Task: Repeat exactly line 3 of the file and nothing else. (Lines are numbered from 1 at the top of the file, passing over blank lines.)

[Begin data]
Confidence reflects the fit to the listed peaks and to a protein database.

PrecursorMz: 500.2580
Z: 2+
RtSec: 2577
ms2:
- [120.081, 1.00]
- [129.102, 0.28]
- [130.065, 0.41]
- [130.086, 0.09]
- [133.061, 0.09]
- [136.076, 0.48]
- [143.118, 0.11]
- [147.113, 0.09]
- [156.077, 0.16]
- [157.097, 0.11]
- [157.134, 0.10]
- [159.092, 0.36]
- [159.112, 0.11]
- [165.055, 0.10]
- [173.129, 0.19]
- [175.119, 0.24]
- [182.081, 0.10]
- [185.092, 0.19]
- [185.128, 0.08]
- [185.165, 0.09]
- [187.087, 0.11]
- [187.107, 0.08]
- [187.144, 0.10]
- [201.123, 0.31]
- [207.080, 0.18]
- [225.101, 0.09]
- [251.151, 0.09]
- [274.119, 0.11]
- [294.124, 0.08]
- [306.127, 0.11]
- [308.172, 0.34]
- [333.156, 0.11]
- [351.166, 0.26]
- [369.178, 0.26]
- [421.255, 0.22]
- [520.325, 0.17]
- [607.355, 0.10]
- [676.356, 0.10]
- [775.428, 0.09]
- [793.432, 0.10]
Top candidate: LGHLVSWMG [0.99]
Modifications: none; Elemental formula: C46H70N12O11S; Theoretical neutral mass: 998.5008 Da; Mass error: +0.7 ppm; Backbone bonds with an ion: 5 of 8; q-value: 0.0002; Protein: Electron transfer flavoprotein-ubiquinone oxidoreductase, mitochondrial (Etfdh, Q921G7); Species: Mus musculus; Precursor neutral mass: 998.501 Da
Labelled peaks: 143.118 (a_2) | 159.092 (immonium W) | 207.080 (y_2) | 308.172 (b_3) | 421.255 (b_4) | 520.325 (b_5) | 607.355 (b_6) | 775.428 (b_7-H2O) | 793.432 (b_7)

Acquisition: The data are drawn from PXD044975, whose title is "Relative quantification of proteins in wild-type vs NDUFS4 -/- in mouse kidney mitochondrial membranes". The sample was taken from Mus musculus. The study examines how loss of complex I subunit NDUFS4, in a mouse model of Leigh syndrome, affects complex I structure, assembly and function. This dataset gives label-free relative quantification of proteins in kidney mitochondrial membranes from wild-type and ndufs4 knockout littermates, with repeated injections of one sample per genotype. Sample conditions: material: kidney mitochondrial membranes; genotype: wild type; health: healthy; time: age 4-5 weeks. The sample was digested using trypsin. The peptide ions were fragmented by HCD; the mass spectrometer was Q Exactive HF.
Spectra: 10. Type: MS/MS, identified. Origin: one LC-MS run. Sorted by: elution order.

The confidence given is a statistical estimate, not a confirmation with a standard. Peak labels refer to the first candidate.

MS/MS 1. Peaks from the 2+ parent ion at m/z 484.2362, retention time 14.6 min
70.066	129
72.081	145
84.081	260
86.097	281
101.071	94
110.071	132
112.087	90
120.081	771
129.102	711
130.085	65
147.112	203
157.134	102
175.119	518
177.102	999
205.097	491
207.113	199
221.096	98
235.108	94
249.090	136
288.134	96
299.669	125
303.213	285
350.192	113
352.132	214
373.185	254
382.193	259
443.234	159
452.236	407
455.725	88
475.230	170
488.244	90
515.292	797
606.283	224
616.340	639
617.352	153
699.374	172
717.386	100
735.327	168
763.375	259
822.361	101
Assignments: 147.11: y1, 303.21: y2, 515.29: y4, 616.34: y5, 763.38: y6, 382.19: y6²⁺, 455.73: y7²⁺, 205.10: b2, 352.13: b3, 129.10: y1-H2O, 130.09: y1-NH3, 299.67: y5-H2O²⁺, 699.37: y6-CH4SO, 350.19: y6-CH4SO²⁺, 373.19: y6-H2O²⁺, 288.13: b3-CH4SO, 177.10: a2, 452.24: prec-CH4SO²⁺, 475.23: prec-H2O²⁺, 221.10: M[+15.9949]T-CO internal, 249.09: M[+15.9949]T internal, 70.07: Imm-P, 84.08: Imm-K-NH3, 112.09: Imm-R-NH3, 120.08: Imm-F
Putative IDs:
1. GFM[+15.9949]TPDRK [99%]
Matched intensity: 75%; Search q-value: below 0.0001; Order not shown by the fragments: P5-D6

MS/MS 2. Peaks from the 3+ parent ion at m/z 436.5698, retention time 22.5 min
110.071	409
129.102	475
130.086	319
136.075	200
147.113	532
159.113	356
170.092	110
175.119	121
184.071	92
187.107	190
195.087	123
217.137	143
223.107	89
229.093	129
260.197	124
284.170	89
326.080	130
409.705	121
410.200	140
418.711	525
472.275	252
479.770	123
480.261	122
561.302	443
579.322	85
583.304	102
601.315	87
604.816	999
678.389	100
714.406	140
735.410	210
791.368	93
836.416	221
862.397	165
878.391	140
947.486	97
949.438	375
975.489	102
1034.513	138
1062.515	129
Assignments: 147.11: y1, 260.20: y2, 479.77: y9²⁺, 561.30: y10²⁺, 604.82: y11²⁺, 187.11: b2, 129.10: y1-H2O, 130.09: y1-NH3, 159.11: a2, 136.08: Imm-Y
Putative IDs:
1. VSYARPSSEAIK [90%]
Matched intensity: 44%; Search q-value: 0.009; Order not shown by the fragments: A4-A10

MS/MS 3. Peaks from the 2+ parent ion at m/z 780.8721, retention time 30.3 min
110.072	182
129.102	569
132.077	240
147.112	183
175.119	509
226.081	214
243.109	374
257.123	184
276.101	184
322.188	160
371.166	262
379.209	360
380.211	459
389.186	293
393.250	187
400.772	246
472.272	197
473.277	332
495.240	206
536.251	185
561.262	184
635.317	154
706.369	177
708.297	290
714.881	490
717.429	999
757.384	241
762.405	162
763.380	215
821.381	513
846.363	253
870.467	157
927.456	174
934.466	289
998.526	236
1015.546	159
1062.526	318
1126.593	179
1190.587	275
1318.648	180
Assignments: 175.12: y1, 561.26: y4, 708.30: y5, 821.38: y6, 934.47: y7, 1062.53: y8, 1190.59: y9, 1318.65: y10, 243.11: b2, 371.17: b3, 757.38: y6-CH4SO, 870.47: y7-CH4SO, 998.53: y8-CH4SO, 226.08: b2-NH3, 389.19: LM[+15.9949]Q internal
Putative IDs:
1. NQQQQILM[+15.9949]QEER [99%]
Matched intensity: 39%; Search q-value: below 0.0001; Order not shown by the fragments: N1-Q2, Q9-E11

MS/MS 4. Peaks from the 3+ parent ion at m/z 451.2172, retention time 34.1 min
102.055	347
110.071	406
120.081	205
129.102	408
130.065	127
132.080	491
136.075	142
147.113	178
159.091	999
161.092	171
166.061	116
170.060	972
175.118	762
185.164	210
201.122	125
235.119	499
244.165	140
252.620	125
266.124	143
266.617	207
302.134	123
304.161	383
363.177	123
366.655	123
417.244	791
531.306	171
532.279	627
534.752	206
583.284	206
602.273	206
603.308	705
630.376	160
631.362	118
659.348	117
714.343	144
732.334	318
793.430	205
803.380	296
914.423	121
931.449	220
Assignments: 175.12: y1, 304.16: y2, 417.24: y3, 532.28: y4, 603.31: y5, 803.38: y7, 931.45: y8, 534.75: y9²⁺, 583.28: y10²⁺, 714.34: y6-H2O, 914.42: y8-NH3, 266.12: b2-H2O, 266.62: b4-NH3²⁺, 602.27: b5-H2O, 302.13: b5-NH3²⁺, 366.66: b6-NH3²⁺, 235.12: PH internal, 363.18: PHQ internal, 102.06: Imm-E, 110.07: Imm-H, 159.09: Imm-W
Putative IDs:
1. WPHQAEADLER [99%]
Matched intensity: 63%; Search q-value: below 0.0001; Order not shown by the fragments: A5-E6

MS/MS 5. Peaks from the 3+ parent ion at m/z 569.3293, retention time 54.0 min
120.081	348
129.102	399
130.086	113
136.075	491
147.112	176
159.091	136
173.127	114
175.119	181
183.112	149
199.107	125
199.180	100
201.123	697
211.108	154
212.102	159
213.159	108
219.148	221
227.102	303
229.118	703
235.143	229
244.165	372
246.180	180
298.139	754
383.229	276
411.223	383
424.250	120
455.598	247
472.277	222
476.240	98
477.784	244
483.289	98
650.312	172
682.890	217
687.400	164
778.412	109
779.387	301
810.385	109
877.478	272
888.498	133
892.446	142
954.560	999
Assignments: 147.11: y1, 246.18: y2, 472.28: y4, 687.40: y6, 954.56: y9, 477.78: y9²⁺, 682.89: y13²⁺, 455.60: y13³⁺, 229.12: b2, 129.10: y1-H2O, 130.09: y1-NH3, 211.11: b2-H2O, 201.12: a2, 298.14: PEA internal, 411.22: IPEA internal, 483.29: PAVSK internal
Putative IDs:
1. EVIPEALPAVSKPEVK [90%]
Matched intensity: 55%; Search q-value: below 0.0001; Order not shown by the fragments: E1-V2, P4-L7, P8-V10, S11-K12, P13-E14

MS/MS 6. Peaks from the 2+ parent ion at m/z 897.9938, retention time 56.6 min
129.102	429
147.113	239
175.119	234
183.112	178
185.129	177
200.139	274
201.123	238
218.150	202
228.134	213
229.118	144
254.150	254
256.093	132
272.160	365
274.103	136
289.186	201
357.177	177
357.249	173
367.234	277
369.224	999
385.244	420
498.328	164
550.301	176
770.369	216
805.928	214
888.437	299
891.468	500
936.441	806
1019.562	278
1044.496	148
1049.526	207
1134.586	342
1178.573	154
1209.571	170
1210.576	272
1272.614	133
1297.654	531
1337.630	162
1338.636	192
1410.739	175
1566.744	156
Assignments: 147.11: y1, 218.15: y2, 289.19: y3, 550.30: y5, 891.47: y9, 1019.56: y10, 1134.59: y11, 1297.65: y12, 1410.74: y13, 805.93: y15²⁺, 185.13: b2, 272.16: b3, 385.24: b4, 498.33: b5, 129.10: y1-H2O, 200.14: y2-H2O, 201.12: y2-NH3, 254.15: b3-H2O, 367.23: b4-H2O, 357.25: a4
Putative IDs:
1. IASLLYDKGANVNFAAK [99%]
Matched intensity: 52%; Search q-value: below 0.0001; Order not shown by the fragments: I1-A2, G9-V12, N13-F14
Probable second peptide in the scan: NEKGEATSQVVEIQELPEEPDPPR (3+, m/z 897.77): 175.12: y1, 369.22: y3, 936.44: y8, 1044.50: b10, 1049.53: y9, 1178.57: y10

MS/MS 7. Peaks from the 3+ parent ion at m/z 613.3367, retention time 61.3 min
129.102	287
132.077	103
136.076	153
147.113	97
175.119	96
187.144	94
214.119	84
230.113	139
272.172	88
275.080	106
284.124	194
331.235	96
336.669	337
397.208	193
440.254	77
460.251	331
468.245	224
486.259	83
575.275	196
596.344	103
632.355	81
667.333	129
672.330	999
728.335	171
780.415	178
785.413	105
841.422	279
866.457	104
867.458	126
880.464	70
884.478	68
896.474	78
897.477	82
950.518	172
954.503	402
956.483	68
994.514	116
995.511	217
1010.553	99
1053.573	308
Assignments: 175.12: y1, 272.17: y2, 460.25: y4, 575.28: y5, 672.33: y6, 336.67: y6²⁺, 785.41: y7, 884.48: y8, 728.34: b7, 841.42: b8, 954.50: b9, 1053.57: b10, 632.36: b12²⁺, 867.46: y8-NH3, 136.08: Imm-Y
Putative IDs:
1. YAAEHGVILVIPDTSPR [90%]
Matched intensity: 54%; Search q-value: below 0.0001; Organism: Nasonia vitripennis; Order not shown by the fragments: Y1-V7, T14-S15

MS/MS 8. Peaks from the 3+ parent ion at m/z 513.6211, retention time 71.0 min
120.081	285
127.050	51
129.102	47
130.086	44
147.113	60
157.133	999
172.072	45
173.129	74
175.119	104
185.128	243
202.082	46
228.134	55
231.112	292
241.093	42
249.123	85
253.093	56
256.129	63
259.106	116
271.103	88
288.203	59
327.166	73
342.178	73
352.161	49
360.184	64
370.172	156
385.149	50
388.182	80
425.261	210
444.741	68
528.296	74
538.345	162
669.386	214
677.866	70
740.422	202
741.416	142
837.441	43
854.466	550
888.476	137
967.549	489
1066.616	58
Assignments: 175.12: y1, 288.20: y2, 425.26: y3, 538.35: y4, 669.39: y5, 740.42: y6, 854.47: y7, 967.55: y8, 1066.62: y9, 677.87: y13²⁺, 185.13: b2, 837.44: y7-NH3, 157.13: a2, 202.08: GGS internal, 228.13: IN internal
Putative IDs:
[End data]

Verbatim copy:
Z: 2+